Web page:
Q5. Which states have been leading the way in improving food fortification standards? 4’57

PA: Rajasthan, Madhya Pradesh, Tamil Nadu, and even Uttar Pradesh – these states have taken fortification in a big way in government programmes. And we are finding traction in other states as well now – Goa, Karnataka, West Bengal. So we can see that, across the country, ministries are now looking forward and, you know, looking at possibilities of fortified food in the government programmes.

Q6. How successful have you been in encouraging departments to converge and collaborate? 5’40

PA: The work that has been done over the years by the development partners and the positive media attention that fortification at first as received has already created a consensus amongst government departments that is something that should be pursued. So it has not been very difficult to bring everyone onto the table as far as fortification effort is concerned. And particularly when you talk of taking up these efforts on a principle basis. But when it comes to details, then there are challenges. You know, that is precisely why we have set up the Food Fortification Resource Centre, to look at micro challenges that are faced by various stakeholders, and taking our fortification effort, and then learning from experience of some of the states on how they have been able to address those challenges and let the others states know about it. That way there is a key role that this Food Fortification Resource Centre, established under the FSSAI, that brings all the different stakeholders onto a common platform. These are early days but I must say that the response of the various stakeholders, including the state governments, district administrations, has been extremely positive.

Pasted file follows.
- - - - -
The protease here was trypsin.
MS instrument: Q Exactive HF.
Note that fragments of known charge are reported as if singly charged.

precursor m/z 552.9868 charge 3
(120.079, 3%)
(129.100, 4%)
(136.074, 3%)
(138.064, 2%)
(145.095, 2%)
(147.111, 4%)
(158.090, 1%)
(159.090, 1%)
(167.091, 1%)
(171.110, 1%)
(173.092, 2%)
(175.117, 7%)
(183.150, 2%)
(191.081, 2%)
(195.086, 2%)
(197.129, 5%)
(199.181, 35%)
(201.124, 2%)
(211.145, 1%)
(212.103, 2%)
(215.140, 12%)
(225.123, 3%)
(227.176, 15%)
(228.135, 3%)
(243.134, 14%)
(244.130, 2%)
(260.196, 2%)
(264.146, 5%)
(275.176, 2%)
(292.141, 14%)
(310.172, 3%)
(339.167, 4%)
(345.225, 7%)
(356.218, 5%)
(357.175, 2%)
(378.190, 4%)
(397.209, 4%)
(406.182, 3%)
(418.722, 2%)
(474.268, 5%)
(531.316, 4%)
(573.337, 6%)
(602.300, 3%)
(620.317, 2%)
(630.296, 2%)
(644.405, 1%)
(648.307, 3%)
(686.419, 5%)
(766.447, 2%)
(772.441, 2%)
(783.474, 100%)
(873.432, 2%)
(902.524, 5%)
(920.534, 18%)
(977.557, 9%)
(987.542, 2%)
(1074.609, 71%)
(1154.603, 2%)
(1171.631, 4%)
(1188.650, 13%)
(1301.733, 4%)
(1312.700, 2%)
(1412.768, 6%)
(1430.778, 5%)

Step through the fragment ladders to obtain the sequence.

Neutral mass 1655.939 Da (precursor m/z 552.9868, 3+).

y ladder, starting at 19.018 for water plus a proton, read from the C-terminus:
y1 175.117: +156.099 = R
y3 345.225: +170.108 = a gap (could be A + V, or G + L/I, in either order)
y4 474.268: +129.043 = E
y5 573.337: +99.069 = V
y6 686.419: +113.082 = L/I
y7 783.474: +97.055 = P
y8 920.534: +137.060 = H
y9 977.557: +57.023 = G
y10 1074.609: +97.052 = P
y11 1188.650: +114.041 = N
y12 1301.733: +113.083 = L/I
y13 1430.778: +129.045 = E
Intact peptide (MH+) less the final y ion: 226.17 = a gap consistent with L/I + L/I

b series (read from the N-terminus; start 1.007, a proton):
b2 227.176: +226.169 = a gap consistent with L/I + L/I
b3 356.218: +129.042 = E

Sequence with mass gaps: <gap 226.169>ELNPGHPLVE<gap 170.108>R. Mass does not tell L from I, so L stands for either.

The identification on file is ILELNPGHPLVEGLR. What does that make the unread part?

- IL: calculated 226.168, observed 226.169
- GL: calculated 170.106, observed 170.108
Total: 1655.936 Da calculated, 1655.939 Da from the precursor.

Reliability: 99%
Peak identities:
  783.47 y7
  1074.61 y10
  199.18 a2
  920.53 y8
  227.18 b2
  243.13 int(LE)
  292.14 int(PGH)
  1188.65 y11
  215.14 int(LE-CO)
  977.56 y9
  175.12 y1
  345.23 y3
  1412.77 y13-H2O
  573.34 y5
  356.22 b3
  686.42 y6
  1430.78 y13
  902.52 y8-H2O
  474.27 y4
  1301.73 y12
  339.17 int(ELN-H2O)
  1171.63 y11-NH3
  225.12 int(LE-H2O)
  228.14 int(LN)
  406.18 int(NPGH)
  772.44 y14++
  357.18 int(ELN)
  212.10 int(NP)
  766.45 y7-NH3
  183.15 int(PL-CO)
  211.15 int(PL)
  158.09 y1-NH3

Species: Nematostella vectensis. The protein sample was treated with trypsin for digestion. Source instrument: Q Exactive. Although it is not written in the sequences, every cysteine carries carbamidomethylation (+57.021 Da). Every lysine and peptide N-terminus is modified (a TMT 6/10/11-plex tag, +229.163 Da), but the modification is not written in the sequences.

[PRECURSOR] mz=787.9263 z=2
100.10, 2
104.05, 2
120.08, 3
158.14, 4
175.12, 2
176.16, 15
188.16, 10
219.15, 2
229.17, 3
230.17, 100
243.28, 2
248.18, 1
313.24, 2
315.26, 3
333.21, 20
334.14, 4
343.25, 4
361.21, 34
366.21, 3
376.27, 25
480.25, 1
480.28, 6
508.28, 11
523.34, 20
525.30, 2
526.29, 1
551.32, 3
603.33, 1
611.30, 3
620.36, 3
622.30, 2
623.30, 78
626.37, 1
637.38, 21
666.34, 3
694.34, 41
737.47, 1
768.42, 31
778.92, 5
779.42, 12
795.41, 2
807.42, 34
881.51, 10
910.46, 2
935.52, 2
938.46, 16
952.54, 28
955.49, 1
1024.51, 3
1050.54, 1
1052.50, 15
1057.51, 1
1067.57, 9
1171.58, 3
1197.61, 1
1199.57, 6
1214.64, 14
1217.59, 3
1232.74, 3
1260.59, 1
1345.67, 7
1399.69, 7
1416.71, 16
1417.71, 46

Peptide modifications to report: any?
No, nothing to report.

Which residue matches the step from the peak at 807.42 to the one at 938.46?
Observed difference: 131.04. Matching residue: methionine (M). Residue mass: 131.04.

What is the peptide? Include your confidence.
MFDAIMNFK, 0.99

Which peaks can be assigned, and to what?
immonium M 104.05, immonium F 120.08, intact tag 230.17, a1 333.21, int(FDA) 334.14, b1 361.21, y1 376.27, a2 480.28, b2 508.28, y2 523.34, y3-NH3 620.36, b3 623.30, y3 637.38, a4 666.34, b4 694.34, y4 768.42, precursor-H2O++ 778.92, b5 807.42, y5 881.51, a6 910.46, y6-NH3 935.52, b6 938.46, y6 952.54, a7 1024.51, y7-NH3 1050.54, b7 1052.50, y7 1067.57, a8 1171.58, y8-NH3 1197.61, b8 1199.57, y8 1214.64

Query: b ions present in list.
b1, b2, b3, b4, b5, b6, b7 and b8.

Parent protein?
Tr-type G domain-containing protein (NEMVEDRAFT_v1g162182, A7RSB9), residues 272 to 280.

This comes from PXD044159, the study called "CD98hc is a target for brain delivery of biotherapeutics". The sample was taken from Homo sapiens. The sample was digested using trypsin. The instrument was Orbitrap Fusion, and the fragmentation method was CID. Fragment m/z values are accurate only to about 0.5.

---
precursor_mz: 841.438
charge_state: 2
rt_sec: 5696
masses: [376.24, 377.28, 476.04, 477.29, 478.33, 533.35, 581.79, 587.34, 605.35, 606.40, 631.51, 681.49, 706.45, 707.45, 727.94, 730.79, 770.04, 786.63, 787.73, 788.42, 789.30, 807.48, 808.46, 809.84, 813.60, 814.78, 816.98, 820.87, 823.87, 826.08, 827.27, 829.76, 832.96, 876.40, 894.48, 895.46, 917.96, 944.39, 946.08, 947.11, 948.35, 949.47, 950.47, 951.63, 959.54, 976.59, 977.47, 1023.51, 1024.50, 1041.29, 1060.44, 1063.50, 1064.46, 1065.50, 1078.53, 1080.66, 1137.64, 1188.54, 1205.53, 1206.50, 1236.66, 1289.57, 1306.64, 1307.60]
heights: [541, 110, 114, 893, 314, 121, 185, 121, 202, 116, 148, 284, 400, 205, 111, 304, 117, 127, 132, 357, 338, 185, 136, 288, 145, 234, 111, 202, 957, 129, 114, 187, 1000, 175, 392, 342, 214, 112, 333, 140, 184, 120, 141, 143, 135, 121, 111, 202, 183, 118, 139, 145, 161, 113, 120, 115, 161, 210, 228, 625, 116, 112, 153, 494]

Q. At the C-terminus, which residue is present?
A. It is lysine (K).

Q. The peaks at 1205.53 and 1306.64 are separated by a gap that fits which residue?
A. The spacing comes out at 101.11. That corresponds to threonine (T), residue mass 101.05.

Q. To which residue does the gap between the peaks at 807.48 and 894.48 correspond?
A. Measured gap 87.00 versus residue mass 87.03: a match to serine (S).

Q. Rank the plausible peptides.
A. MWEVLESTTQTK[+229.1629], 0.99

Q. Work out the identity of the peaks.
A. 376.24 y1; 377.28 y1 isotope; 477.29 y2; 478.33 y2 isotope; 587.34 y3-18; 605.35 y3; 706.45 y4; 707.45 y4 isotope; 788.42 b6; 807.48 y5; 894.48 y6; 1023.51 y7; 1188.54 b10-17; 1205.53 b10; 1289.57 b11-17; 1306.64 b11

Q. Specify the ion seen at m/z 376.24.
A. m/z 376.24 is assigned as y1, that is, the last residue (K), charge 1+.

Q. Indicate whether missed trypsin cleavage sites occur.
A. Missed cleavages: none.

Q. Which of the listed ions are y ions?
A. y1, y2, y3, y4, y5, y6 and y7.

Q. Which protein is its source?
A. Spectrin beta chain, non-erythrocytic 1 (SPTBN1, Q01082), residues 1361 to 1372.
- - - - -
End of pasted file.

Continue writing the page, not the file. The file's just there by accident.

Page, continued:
Q7. What is the Food Fortification Resource Centre? 7’18

PA: FFRC is essentially to bring different stakeholders on a common platform. In its governance, we are trying to create a governance structure that brings in different stakeholders, and in its implementation, we are involving the development partners who have already been working on food fortification for decades and also various kinds of skills that stakeholders bring on to the table so that they are sharable across the nation by various people.

Q8. Recently, standards have been released on food fortification. Can you tell us more about this? 8’01

PA: We begin our engagement in fortification by notifying standards on fortified foods. And even before we brought out those tenders, some of the references on fortification existed in different standards for staple. The objective of bringing them all together under one regulation and giving a promotional role to FFSAI to promote fortification, and also to notifying a logo for fortified food became a rallying point for fortification in the country. But, as we move forward, we need to ensure quality assurance and monitor that these staples are fortified as per standards, that there is no misuse of our standards. And, secondly, we have to continue to fine tune our standards, depending on the feedback that we receive from the studies on the impact of fortified food on nutrition for our population. So, these will continue to be our challenges on a long-term basis, beyond 2 or 3 years.